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I want have a script that I can give to friends which will add repositories and download files, install them without having to use command as they are not command line savey and have no desire to learn. I need to know how to get the script to prompt them for the root password to allow them to do some of these functions. How would I go about this? Please don't hate on them.. Getting them to start using Linux was a big step and I am just happy that they are attempting something new... and it was in the open source world..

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Thank you both. It's funny at how obvious that was and I overlooked a simple command; gksu. I think that may work for what I am attempting. Thanks to both of you. –  VinceBrowning Oct 12 '12 at 10:02
    
Just to have it mentioned: its exactly the purpose of Ubuntu Software Center to let people who are not comfortable with the command line install applications or add repositories. –  Takkat Oct 12 '12 at 10:35

2 Answers 2

Just use the sudo word in front of the command in the bash script. And when you execute the file, select "Open in terminal", you will be asked for password.

For example, if you are using apt-get commands , you can use like this

#!/bin/sh
sudo apt-get update
sudo apt-get upgrade
.....
.....

If need to make this executable and when you double click there will be a prompt like this

enter image description here

You need to click on Open in terminal button and provide password in the terminal

Update

As Karthick T commented, you can also use the gksu or gksudo word before the command. So, the file could be

gksu apt-get update
gksudo apt-get install <some-package>

Double clicking the script will ask the password and run the command after you provided it.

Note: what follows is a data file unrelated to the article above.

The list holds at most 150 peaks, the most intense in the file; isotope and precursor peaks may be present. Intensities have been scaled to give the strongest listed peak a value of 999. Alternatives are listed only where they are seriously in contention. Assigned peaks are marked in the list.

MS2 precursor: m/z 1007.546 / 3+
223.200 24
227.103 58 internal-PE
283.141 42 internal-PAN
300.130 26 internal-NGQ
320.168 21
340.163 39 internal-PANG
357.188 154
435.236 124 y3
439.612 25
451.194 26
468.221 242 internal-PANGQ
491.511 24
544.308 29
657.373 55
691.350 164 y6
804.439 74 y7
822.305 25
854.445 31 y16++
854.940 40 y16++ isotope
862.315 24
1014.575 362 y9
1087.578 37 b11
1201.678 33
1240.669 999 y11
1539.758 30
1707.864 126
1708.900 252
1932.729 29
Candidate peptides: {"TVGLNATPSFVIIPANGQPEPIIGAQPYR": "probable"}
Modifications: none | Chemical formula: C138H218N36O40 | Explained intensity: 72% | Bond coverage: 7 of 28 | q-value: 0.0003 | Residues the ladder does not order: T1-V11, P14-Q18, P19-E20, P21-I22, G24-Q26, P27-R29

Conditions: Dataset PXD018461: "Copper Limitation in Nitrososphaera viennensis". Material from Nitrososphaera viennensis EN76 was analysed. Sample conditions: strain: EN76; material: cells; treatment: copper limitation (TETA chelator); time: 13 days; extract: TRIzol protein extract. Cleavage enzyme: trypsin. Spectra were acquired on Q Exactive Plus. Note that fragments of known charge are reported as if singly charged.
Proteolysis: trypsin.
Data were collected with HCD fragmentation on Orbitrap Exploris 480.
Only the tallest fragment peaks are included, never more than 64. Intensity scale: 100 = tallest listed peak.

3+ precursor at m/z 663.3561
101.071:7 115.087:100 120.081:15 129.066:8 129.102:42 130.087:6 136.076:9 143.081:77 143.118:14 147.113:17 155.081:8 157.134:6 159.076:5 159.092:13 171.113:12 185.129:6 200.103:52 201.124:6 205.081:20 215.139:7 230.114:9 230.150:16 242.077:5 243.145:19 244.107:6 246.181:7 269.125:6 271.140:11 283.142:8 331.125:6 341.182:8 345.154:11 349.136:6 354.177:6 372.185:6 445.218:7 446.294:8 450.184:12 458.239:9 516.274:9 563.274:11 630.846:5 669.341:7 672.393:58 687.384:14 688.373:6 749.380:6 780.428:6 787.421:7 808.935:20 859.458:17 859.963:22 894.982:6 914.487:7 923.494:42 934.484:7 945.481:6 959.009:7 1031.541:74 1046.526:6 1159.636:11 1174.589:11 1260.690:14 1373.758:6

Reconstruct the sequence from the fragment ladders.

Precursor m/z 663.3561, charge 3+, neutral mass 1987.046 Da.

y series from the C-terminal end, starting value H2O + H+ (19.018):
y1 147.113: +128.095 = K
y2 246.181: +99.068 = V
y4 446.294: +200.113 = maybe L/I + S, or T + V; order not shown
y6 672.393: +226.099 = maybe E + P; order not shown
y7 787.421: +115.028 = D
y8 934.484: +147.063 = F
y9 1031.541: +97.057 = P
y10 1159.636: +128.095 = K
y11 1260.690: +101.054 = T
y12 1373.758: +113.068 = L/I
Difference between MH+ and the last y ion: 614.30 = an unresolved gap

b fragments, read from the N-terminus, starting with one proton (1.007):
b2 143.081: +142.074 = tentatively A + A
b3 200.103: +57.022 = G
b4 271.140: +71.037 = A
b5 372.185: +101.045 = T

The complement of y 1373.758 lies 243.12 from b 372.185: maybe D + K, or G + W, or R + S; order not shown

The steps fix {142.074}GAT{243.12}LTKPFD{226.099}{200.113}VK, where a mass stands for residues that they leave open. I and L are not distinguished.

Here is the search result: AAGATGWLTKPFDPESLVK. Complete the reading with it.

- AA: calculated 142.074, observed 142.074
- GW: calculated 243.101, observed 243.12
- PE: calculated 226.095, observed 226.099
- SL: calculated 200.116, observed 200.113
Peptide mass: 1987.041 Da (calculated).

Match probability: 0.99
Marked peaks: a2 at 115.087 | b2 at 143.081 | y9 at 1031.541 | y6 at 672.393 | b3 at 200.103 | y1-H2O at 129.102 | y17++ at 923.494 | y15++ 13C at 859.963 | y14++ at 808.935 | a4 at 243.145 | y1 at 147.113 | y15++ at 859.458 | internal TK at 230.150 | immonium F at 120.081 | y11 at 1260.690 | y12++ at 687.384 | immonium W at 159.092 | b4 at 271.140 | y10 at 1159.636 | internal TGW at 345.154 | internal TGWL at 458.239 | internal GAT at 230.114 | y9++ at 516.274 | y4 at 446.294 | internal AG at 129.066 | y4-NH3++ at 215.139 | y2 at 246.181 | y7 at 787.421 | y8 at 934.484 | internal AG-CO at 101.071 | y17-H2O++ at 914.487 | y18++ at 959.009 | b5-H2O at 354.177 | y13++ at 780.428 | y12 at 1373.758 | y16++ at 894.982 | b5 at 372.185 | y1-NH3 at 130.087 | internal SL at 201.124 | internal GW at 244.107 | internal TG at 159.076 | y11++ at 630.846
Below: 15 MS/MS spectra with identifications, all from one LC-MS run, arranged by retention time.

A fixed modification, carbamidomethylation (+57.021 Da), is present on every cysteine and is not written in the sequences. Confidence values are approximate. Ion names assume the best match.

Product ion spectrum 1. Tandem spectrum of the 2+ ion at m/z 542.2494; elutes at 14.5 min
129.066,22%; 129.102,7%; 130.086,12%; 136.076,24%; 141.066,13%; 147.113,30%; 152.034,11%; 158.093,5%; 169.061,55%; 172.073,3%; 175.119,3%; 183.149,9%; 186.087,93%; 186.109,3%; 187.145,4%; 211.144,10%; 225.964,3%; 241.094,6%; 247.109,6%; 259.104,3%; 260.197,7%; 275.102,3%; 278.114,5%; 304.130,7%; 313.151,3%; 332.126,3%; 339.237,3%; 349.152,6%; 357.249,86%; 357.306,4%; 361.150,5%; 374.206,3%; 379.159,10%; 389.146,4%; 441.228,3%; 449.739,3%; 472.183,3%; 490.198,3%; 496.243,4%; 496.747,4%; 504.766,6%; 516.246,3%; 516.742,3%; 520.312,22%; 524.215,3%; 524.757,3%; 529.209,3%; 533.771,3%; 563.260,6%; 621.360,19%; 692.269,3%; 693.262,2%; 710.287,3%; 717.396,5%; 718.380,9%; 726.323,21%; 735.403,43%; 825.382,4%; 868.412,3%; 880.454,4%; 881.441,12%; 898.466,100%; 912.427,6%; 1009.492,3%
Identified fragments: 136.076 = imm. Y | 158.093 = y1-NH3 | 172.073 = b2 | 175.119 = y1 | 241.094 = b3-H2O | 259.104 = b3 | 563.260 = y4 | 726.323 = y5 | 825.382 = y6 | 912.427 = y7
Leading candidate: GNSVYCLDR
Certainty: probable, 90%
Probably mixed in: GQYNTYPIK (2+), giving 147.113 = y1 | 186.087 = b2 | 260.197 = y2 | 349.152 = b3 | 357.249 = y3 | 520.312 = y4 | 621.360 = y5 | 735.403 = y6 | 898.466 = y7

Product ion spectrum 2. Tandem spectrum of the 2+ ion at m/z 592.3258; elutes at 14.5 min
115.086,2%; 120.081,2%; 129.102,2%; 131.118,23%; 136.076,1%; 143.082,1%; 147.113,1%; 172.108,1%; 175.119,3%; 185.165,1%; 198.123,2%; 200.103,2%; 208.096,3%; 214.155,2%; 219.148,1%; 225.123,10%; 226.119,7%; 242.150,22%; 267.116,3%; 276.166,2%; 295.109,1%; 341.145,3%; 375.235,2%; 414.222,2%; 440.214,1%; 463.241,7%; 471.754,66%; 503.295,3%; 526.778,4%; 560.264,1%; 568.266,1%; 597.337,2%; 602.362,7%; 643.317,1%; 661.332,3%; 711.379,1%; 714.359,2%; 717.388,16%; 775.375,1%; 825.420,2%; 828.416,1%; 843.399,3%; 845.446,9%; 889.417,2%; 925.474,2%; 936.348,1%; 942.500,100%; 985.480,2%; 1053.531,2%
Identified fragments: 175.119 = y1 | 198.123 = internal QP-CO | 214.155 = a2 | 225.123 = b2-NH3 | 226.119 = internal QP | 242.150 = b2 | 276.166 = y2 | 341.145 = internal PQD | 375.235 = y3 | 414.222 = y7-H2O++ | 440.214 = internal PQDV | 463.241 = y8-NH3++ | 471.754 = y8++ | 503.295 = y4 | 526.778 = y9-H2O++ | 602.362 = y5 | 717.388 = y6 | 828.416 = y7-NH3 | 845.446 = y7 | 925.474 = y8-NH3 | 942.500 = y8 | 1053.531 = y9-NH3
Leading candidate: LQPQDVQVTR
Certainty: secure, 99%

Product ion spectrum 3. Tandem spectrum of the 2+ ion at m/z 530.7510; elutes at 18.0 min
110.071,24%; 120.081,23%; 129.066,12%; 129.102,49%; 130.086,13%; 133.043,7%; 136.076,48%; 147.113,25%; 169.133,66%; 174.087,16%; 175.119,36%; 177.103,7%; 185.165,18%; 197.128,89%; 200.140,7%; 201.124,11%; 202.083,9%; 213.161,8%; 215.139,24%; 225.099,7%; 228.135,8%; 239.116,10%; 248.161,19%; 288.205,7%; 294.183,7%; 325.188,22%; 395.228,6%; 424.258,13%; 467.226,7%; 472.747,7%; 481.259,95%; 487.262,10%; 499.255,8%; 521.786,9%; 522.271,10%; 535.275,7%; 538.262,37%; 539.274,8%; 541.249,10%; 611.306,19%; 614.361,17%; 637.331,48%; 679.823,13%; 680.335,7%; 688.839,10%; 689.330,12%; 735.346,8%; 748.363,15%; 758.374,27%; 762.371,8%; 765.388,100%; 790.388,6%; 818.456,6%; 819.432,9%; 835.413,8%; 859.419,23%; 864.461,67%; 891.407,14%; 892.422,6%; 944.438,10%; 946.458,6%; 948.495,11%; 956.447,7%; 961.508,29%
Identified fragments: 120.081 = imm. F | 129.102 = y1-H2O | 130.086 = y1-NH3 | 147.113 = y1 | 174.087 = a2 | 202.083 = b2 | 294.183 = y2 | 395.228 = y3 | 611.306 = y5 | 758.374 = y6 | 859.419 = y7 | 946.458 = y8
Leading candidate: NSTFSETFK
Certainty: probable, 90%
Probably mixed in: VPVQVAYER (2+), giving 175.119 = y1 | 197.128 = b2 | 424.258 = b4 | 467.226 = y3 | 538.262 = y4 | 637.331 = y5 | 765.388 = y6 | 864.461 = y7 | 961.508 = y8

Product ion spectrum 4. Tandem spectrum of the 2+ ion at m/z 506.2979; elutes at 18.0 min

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1  
or gksu if they want to run it without terminal ( Run option) –  Karthik T Oct 12 '12 at 9:52
    
@OliveTwist Just for future reference, can you give an example where gksu doesn't work with a bash script? –  hexafraction Oct 12 '12 at 10:26
    
It's working. I was confused about running it in terminal. It won't work there, but in script it is good. Thanks @ObsessiveSSOℲ –  Anwar Shah Oct 12 '12 at 10:42

I've had to do this several times, this is a template of my scripts that need to run as root and prompt the user for the root password.

#!/usr/bin/env bash

cmdname=$(basename $)

function usage() {
    echo
    echo "$cmdname [-l|--location] /location/to/package [-p|--no-provisioning]"
    echo "  -l | --location     Set the location to be used to find the package install"
    echo "  -p | --no-provision If set, will not load the example provisioning"
    exit 1
}

if [ "$(whoami)" != "root" ]; then
    echo "You must be root to do this"
    su -c "$0 $*"
    exit
fi

LOCATION="/tmp/TESTPKG$USER/"
PROVISION=1

OPTIONS=$(getopt -o l:p --long location:,no-provisioning -n "$cmdname" -- $*) || usage
eval set -- $OPTIONS

while true ; do
    case $1 in
        -l|--location)
            LOCATION=$2
            shift 2;;
        -p|--no-provisioning)
            PROVISION=0
            shift 1;;
        --) shift ; break ;;
        *)
            echo "Invalid argument $1"
            exit 1;;
    esac
done

The above is for a specific use case, but I think it highlights two nice features, using getopt and asking for root permission and running command, while passing in the arguments.

So the if block check if the user is currently root, if not, runs the called script ($0) with any arguments passed to the script ($*). Then it exits, as to not attempt to run the script as the non-root user.

The getopt line attempts to then parse the options and if there is an invalid argument it prints the usage and exits.

Best of luck!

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